Does Joe Biden have a second act?
Democratic presidential candidate Pete Buttigieg is suspending his 2020 presidential campaign, according to an aide.
Welcome to 2020! With just 2 days until Super Tuesday, the 2020 election is in full swing. Every Sunday, outline the 5 BIG storylines you need to know to understand the upcoming week on the campaign trail. And they’re ranked — so the No. 1 story is the most important of the coming week.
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5. Elizabeth Warren isn’t stopping: One of the most fascinating subplots of the last two weeks of the 2020 race is that despite not having a single breakthrough moment in one of the four early states, Massachusetts Sen. Elizabeth Warren is raising money like gangbusters.
Warren raised $29 million in February alone, her campaign announced on Sunday. That’s more than she raised in any three-month quarter prior.
How? Well, aside from Vermont Sen. Bernie Sanders, Warren has the best small-dollar online fundraising network in the field. And her sharp attacks on billionaire Mike Bloomberg seem to be catnip to her supporters; as my friend Jackie Kucinich says: Bloomberg is a piñata; Warren hits him and money comes out.
In a memo to supporters Sunday, Warren campaign manager Roger Lau made clear that she has no plans of leaving the race anytime soon — pledging that they will “compete in every state and territory and ultimately prevail at the national convention in Milwaukee.”
If Warren can keep bringing in money like she did in February, there’s no real reason she needs to get out. And that’s good news for moderates hoping to keep Sanders from the magic number of 1,991 delegates. Every delegate for Warren is one Sanders would likely win if she wasn’t in the race.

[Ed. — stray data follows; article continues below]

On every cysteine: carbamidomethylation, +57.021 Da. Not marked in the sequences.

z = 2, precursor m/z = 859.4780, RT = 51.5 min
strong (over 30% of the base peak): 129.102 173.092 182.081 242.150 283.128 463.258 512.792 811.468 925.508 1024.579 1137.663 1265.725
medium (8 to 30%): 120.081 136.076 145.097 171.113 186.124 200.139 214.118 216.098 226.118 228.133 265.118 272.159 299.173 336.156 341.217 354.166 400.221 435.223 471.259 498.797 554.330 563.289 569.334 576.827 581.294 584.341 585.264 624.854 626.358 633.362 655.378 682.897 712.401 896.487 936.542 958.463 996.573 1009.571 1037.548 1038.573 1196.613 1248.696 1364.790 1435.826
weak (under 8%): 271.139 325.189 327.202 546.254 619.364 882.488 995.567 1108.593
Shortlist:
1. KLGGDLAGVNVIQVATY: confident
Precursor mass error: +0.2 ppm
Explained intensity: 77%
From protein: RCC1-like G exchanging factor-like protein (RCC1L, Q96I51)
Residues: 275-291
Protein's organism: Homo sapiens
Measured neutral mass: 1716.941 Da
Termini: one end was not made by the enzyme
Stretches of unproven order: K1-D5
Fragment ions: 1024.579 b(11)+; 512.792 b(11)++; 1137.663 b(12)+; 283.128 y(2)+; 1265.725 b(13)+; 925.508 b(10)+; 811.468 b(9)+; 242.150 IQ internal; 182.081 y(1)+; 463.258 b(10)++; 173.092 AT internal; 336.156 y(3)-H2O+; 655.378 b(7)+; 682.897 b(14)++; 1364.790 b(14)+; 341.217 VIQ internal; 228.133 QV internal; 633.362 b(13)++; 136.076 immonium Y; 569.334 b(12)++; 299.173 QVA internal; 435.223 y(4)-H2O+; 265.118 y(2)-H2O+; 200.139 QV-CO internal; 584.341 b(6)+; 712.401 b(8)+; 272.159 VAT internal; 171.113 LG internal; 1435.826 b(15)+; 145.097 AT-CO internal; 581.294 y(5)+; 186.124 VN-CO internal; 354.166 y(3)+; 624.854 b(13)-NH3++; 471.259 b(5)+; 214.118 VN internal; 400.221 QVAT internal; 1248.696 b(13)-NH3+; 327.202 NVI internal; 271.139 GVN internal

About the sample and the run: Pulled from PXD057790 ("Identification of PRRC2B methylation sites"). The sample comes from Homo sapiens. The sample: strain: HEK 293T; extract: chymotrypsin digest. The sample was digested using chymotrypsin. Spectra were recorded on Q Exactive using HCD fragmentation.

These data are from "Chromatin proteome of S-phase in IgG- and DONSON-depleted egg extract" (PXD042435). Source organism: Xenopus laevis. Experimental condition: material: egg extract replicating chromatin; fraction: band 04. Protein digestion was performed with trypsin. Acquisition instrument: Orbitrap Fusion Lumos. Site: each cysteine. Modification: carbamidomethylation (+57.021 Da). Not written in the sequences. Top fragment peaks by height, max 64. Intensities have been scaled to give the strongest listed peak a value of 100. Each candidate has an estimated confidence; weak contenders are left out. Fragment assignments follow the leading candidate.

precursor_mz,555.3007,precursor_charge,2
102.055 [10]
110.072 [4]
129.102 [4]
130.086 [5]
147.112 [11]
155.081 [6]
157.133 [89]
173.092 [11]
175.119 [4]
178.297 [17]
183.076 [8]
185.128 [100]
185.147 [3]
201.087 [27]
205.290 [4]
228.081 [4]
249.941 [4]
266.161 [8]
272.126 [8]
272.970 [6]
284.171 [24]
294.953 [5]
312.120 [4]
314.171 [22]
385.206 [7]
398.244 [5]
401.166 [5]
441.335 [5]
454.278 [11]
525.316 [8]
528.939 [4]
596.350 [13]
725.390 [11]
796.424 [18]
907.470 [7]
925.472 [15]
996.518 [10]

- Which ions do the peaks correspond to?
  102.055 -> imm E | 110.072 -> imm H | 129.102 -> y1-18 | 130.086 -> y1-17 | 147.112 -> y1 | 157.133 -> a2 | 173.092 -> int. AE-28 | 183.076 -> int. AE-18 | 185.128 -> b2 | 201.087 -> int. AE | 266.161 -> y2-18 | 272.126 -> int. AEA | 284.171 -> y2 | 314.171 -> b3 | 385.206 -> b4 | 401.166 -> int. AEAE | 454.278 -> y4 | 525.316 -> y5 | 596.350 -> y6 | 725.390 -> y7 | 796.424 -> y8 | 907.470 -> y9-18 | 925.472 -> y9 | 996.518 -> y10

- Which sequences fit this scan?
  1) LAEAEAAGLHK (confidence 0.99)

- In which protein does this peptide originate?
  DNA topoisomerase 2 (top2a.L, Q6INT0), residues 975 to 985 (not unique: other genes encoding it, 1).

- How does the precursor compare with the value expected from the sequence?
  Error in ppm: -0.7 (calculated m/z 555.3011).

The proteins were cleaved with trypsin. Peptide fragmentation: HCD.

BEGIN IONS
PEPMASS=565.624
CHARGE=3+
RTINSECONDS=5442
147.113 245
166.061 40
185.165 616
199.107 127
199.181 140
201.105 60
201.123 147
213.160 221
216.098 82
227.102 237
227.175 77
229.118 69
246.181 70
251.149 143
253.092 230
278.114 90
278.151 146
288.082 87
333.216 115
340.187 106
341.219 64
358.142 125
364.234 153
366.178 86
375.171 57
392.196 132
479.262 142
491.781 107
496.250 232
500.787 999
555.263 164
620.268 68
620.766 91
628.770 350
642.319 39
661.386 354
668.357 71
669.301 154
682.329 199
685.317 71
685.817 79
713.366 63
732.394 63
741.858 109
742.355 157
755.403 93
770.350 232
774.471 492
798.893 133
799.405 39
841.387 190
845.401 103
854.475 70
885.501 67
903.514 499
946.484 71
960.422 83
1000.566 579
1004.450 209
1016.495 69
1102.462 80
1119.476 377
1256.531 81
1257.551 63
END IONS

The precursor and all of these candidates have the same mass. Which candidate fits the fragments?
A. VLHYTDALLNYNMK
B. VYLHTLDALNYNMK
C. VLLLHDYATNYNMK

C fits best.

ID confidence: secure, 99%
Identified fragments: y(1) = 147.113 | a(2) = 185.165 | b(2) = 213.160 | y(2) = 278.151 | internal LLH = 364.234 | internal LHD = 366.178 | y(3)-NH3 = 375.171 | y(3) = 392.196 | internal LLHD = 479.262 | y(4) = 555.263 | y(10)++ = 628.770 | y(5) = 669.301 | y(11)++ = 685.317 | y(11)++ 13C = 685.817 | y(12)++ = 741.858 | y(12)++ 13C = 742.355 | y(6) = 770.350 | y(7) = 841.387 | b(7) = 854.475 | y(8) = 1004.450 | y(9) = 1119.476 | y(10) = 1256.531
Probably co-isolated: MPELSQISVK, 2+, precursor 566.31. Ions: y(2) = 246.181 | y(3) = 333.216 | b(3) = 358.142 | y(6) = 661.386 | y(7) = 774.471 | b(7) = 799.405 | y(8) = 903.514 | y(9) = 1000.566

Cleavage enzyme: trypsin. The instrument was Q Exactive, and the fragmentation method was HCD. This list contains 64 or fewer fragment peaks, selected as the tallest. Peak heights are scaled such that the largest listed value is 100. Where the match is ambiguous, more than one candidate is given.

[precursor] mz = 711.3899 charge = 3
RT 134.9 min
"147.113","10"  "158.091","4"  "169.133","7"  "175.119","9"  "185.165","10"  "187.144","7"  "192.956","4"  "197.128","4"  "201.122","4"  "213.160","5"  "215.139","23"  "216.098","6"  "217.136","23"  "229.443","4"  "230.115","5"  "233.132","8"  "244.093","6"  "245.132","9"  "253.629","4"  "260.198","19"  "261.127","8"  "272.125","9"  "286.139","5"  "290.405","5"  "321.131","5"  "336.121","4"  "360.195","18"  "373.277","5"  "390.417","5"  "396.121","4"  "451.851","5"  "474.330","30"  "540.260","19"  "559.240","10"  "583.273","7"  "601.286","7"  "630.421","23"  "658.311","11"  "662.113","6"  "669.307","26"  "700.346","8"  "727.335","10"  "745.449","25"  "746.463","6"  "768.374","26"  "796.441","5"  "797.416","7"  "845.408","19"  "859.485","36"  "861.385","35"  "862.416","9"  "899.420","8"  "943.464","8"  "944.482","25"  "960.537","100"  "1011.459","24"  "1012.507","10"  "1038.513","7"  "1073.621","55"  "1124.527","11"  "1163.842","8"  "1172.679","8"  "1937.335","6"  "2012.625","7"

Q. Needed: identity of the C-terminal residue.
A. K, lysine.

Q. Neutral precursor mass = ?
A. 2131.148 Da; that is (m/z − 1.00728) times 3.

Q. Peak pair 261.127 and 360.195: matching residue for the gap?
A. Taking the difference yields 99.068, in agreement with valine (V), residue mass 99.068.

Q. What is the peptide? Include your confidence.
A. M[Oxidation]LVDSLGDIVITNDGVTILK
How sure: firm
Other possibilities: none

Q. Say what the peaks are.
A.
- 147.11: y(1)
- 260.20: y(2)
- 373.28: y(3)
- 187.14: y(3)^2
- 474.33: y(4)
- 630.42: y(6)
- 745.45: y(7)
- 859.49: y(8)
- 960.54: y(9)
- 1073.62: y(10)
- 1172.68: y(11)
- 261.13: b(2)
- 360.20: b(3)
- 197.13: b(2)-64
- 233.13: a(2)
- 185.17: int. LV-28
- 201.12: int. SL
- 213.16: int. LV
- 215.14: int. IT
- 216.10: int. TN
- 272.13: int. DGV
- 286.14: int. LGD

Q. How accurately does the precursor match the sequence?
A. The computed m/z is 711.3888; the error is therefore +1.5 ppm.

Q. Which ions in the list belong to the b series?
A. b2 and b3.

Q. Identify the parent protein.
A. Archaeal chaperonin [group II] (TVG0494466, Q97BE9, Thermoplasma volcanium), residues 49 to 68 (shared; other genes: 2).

4. Who drops next?: News broke Sunday night that former South Bend, Indiana, Mayor Pete Buttigieg was suspending his campaign after he struggled to compete in South Carolina’s primary, and aides said he saw little path toward success on Super Tuesday.
Now the question becomes, who will be next?
While the biggest decision is that of Bloomberg — much more on that below — Minnesota Sen. Amy Klobuchar is also likely to have some hard decisions to make come Wednesday morning.
Even though Klobuchar may hang on to win in her native Minnesota on Tuesday, she (like Buttigieg) hasn’t demonstrated any ability to win non-white voters, a critical pillar of the Democratic Party base. Given that, she will likely come under considerable pressure from establishment types to get out of the race in order to coalesce anti-Sanders votes behind a single candidate.
Both Buttigieg and Klobuchar are young, and likely want to preserve their political futures within the party. Getting out of the race at the right time might well be the best way to do that.
3. WWBD (What Will Bloomberg Do?): The former New York City mayor has already invested more than half a billion — yes, billion with a “b” — in his campaign to be the alternative to Sanders in the race.